Common theme: Stick to business — not science .
We knew it would happen. Readers would tell us how wrong and stupid we are and that we should stick to business, not science, in the Business Observer.
They wrote in response to the column two weeks ago, “The Battle for Ivermectin.”
This excerpt from one email pretty much covers the sentiments of those who objected to what we did:
“Once again, and sadly, Matt Walsh opens his ignorant and ill-informed mouth in the “Review and Comment,” Business Observer, Aug. 27-Sept. 2, to spew forth inaccurate and potentially dangerous information.
“Clearly, Matt has overstepped his bounds as editor (again) and tried to insert his Trump and DeSantis fawning in an inappropriate venue. Matt should stay out of the science realm since he clearly has no scientific expertise. The Business Observer should be just that, a Business Observer.
“I subscribed as a small business to learn about local businesses and possibly connect with them to enhance my business. I can no longer stand to see Matt’s opinionated and useless commentaries not related to business.
“In addition, when he tries to put forth his business opinions, they are typically incorrect and inflammatory. Why not just report the business news, factually, without all of the biased drama? Honestly, I haven’t looked up his credentials, but I definitely question every single word he prints.”
This individual ended with the stern, blunt request: Cancel her subscription immediately, and refund what’s owed. She declined to have her name revealed.
In addition to that slashing, here are a few more choice words from readers’ loveless letters:
- “(The) article is just his misguided hearsay opinion.”
- “An abomination” … “a disservice to the community for writing that drivel.”
- “Take down that article.”
- “Why don’t you keep these types of harmful BS stories to your Facebook and other social media cesspool groups?”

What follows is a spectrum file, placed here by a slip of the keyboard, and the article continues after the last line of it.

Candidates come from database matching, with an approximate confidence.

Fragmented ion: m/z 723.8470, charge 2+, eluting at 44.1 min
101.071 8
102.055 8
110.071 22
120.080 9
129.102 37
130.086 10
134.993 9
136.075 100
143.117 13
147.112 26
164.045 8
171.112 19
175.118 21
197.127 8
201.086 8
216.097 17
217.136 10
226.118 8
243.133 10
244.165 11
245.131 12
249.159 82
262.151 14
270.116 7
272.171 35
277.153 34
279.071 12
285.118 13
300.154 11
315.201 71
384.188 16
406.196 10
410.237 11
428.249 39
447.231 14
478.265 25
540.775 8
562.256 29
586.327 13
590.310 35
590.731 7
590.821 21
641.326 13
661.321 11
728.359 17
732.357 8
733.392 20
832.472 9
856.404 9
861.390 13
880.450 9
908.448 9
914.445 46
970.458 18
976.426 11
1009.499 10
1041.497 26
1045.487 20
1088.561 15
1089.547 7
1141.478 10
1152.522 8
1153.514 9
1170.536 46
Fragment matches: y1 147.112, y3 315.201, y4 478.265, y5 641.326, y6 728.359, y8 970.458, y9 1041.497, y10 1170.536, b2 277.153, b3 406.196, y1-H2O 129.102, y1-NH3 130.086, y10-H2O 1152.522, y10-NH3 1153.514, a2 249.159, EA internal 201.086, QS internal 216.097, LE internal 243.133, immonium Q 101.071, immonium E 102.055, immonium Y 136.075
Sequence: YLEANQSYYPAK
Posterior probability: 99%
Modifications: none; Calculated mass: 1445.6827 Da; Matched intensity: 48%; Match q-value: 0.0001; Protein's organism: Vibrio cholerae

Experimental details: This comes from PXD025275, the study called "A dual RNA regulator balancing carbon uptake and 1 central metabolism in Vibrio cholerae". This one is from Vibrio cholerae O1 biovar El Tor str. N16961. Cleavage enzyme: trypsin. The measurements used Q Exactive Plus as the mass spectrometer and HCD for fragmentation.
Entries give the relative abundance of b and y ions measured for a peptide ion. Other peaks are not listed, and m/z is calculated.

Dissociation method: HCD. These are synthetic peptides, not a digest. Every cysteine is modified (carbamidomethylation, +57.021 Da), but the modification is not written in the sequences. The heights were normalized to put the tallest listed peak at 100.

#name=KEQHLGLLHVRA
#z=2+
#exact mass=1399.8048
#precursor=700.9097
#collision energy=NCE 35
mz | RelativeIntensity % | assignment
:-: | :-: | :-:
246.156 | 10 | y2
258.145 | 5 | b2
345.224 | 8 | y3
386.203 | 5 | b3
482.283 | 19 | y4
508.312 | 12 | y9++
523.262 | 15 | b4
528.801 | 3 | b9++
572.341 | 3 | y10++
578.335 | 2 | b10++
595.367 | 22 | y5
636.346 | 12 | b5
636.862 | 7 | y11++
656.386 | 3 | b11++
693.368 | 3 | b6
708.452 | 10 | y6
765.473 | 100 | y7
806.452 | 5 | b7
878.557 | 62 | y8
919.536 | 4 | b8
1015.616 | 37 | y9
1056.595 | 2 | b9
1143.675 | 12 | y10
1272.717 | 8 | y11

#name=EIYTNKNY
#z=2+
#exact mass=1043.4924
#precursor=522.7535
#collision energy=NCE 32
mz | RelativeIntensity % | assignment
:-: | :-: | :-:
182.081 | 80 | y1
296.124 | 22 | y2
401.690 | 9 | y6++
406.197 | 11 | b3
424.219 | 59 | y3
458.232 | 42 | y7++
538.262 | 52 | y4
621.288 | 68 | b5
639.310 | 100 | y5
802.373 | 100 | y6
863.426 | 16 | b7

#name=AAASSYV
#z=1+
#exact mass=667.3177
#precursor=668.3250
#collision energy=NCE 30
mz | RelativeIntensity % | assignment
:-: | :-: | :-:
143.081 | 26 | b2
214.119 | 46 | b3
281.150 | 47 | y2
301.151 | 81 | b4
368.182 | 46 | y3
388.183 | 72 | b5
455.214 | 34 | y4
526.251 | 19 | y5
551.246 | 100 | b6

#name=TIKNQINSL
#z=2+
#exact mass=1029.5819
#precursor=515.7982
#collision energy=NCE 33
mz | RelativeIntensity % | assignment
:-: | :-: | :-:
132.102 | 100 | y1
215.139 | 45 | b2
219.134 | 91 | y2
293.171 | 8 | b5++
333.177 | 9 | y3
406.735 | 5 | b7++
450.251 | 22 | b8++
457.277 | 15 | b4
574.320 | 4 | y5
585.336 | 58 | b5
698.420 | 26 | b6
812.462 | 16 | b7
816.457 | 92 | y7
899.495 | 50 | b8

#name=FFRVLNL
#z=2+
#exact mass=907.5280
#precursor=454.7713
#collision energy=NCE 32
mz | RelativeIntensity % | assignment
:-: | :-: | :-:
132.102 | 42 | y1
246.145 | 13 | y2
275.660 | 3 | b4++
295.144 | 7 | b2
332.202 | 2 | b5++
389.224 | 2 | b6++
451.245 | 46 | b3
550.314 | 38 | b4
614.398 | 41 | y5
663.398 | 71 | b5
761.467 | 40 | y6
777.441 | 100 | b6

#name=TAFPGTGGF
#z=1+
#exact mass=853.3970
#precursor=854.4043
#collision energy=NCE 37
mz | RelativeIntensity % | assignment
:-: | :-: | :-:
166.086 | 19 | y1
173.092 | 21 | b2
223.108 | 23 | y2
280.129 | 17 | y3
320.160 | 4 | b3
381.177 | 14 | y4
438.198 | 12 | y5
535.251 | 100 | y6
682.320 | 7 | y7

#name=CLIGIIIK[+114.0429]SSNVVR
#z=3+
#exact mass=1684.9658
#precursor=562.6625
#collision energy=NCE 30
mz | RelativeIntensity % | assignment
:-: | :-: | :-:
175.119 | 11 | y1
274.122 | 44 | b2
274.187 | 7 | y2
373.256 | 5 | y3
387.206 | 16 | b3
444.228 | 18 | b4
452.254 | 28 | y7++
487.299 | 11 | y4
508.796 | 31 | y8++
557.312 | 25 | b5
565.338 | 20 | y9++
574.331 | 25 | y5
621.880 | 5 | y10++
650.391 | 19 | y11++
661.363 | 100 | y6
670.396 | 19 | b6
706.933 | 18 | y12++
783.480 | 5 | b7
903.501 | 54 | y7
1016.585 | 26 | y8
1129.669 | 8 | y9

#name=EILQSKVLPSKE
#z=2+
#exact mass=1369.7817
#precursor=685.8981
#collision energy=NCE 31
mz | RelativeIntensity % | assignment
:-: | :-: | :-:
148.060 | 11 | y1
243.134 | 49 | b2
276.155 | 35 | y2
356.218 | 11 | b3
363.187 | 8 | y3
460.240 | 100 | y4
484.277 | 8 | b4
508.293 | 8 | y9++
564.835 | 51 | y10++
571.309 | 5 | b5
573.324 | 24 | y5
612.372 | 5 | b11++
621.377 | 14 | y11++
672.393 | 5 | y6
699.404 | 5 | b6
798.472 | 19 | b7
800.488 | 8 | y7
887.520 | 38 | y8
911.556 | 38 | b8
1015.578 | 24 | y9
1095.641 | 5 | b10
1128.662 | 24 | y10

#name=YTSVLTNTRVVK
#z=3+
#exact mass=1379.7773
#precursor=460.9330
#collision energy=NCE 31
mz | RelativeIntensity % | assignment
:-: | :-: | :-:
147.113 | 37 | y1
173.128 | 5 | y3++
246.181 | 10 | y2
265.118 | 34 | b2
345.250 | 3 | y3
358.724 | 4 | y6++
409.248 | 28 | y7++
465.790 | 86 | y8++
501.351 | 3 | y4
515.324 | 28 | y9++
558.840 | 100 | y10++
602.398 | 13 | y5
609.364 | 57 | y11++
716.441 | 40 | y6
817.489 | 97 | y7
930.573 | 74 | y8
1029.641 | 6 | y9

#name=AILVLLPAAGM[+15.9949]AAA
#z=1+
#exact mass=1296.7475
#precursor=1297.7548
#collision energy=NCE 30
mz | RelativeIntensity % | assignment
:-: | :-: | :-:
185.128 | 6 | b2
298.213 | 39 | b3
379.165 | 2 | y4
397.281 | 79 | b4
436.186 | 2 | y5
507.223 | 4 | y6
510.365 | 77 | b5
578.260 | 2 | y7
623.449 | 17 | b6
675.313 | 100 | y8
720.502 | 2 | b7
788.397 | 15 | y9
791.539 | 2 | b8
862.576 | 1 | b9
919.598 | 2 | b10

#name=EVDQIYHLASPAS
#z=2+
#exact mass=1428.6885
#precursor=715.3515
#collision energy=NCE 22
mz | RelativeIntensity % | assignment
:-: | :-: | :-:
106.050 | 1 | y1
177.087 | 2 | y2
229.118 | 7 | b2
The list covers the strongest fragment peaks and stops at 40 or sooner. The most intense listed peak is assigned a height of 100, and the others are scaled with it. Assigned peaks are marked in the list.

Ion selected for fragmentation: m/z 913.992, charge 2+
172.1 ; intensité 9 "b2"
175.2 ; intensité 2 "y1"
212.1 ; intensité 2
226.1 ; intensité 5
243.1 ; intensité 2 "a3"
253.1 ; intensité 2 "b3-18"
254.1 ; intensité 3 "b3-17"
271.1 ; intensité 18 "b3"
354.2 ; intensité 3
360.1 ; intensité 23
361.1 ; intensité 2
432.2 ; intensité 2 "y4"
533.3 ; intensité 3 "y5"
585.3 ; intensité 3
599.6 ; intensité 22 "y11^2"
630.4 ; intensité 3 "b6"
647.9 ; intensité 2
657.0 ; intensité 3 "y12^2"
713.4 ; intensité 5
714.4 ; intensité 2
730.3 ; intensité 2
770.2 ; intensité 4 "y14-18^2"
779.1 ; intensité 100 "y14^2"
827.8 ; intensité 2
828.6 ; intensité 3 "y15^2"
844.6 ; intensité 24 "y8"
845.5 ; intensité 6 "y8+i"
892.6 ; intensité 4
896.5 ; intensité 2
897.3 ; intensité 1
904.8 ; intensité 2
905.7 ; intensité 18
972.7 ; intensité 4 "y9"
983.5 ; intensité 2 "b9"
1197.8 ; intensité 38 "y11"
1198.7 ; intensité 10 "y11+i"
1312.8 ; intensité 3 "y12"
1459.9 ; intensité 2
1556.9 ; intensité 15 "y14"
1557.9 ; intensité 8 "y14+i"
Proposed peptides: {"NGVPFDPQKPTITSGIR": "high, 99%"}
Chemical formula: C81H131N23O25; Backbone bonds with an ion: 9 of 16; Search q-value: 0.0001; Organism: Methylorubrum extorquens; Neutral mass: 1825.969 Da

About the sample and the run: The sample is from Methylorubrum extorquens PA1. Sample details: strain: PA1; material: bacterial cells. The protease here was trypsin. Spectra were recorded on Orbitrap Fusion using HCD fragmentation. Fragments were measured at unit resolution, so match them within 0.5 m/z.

Even newsroom colleagues at the Business Observer and our Jacksonville business paper, the Jacksonville Daily Record, winced and resisted what we published. And this week they urged we not publish in print readers’ chastising letters and responses to their criticisms from one of the pro-ivermectin doctors who co-founded the Front Line COVID-19 Critical Care Alliance.
Wrote one editor in an email: “I think this falls way out of the Business Observer’s model and mission for readers. … I think most readers of Business Observer and Daily Record … are going to be like: ‘What the hell is this doing in the Business Observer?’”
Indeed, three letter writers said the same thing: Stick to business.
When we published the original column, we admitted to readers it was out of the norm. But sometimes you need to challenge the status quo and conventional thinking. After all, isn’t that what a lot of you have done with your own businesses? You’ve said: “I can do that job better than what’s being done.” You challenged conventional wisdom.
Isn’t that what Joseph Schumpeter called “creative destruction”? The act of taking new information and testing it to determine whether it’s better than what already exists?
In the case of ivermectin, we for sure don’t pretend to know the science of clinical trials. But when we read “The Case That Cracked Covid” by acclaimed journalist and author Michael Capuzzo, the most startling aspect to the story was how the Washington and world medical establishments so summarily have dismissed this FDA-approved drug and the signs it was showing to fight COVID-19.
Call us ignorant and ill-informed, but we can’t help but ask the question: Why didn’t Dr. Fauci and all the other medical and Big Pharma know-it-alls do whatever it took to explore every therapeutic option?
Think about this: Dr. Pierre Kory testified to the U.S. Senate on May 6, 2020, that his research group at U.S. medical schools and research hospitals were saving 95% of their ICU COVID-19 patients with generic FDA-approved steroids. He returned in December and testified this time that ivermectin was saving lives around the world. Both times the Senate ignored him.
From Kory’s first testimony, it took 10 months before the vaccines began distribution. In that time, 442,829 Americans died from COVID-19. You have to wonder: How many of those deaths and COVID-19 cases could have been prevented if the same efforts had been applied to the efficacy of ivermectin as to Big Pharma’s vaccines?
What’s more, consider the cost. U.S. taxpayers have spent $21.18 billion on the development and distribution of the vaccines. With 176 million Americans fully vaccinated, that equates to $120 per person for two vaccine shots.
Dr. Kory told us his group received a quote for ivermectin from a supplier for 34 cents for a 12 mg tablet. A year’s treatment would be $41.
We’ll admit again: The ivermectin story is out of the normal bounds of the Business Observer and Jacksonville Daily Record. But it is definitely a business story as much as a medical story.
Just think how different your business and your life might be if aggressive research on ivermectin proved its efficacy and in turn avoided the disaster of shutting down the world economy.
That research can and should be done.
This article has been updated with added information on Kory's testimony to the U.S. Senate